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Cis-woman changes Walgreens' restroom policy after they make her use men's room

Jessie Meehan helped change a big company's policy on public restroom rules.
Photo credit:
ACLU of Southern California

A cis-woman who just wanted to use the bathroom at her local big-chain pharmacy may have changed their entire policy on restroom usage.

Jessie Meehan was checking out at her Walgreens on Sunset Boulevard in Los Angeles during L.A. Pride in 2017. She asked if she could use their restroom, they said yes but since she looked masculine was instructed to use the men’s room.

Meehan is not trans and identifies with the pronouns she, her and hers. She said she used the men’s room out of desperation but felt uncomfortable. 

“I had to go so I didn’t put up much of a fight and used the stall while the men used the urinals next to me,” she said in a letter to Walgreens. “This in itself was very humiliating for me and I felt extremely uncomfortable.”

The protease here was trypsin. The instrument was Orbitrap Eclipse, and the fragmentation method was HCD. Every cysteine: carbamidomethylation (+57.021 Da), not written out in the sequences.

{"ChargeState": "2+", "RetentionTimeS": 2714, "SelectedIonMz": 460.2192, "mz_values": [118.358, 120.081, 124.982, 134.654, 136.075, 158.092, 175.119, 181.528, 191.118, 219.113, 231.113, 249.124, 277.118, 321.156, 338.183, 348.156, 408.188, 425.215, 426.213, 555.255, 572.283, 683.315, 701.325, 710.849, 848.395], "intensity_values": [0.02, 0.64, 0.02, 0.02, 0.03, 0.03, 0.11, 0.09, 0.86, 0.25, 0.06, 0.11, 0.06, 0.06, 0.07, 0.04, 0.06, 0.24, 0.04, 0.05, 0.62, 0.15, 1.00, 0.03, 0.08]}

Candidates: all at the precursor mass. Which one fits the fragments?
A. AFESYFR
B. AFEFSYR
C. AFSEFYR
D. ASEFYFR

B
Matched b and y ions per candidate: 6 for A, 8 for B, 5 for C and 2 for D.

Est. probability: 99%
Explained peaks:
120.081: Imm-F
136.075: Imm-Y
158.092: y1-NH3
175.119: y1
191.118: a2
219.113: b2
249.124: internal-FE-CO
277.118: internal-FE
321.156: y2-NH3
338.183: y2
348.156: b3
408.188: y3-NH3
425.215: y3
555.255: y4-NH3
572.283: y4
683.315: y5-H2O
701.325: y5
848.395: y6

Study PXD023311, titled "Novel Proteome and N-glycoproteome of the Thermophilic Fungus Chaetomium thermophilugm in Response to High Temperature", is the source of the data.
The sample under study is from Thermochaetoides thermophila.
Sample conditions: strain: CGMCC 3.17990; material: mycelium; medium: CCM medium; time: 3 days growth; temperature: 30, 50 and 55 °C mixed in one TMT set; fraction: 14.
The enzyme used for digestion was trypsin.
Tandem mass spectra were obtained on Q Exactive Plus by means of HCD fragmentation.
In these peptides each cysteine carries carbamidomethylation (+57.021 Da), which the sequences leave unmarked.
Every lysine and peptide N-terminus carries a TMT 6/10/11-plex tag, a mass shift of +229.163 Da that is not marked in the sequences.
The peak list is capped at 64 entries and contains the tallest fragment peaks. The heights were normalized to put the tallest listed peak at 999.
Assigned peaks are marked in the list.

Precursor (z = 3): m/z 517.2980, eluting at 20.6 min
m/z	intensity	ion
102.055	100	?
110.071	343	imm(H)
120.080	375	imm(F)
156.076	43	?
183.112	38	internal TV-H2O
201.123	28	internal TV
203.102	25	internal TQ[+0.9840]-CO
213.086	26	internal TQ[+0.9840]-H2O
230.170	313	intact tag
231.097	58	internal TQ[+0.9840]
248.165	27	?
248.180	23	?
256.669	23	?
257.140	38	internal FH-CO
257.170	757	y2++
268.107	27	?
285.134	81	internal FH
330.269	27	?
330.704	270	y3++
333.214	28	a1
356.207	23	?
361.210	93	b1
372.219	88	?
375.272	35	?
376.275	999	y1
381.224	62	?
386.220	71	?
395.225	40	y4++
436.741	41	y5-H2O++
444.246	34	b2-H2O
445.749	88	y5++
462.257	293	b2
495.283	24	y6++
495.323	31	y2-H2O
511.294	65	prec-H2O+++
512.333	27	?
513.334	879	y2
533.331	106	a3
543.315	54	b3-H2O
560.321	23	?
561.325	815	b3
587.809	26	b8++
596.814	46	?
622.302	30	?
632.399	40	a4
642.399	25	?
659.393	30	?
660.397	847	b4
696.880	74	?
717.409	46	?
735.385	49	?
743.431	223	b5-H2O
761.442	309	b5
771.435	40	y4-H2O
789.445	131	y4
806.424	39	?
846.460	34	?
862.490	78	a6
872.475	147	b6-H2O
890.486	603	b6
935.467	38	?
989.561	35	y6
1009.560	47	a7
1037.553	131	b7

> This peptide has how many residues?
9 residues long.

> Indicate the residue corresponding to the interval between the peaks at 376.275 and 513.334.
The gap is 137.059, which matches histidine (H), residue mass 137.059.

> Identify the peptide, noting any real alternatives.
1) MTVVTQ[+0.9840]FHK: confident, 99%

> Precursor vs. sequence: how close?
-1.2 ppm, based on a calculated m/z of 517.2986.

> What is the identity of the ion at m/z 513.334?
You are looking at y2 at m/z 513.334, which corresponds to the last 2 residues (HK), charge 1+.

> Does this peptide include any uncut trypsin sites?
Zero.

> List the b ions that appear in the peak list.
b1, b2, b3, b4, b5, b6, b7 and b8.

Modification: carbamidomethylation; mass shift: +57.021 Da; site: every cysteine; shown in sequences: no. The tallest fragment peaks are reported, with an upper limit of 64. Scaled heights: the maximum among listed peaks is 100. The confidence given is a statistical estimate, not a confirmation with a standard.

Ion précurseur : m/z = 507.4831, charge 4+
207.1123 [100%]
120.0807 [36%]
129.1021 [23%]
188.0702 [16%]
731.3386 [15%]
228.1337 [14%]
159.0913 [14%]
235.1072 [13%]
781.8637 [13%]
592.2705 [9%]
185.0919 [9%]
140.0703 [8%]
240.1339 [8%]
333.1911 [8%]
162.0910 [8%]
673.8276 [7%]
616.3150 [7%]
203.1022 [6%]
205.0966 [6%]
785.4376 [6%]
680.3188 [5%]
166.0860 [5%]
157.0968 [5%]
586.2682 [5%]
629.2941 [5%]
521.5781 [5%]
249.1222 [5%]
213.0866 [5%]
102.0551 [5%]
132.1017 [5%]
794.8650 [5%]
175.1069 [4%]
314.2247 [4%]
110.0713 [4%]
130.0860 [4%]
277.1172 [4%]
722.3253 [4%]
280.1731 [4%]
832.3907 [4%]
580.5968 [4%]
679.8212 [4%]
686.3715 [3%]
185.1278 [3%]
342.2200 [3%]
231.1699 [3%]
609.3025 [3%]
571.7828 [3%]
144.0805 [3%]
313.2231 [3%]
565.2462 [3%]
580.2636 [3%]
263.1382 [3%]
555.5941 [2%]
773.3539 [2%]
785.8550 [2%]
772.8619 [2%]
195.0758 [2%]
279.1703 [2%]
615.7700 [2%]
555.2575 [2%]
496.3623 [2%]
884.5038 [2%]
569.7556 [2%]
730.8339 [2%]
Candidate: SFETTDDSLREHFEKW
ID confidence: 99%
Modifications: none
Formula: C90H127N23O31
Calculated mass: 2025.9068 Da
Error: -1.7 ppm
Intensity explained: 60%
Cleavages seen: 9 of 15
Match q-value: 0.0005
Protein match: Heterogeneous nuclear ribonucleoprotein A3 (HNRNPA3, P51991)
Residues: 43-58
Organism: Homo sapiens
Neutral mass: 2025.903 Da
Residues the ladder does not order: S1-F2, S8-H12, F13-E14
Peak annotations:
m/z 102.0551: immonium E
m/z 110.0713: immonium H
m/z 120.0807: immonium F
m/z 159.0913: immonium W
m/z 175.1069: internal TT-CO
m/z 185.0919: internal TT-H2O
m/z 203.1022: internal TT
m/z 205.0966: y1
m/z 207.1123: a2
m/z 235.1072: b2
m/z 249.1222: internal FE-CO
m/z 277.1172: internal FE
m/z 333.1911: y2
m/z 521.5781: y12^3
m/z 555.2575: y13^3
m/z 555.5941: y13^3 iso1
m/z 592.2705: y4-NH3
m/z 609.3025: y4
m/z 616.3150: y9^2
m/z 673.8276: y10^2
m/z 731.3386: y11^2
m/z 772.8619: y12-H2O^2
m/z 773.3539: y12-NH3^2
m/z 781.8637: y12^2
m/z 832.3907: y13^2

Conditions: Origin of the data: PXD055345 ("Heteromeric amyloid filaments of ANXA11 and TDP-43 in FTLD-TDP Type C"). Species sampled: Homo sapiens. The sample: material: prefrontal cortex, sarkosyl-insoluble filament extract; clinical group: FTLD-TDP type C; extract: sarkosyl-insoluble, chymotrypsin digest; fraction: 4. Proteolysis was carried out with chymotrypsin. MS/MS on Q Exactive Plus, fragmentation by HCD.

After the incident Meehan contacted Walgreens management about her ordeal, even offering to train their staff on LGBT sensitivity. But she received no response from them after two months.

It should be noted that Walgreens was named Best Place to Work for LGBT Equality by the Human Rights Commission in 2016.

Since she never heard back Meehan contacted ACLU of Southern California who sent a letter to the corporation reminding them that California protects the rights of people who want to use the restroom of the gender in which they identify.

The pharmacy took heed and created the nationwide Transgender inclusion policy back in November, affecting 8,000 of its stores.

“All individuals have a right to use restroom facilities that correspond to the individual’s gender identity, regardless of the individual’s sex assigned at birth,” the policy reads. “Walgreens family of companies subscribes to a policy of non-discrimination on the basis of sex, sexual orientation, gender identity, or gender expression/presentation.”

Meehan created a video confessional and in it explains she has been the victim of discrimination her whole life because of how she looks.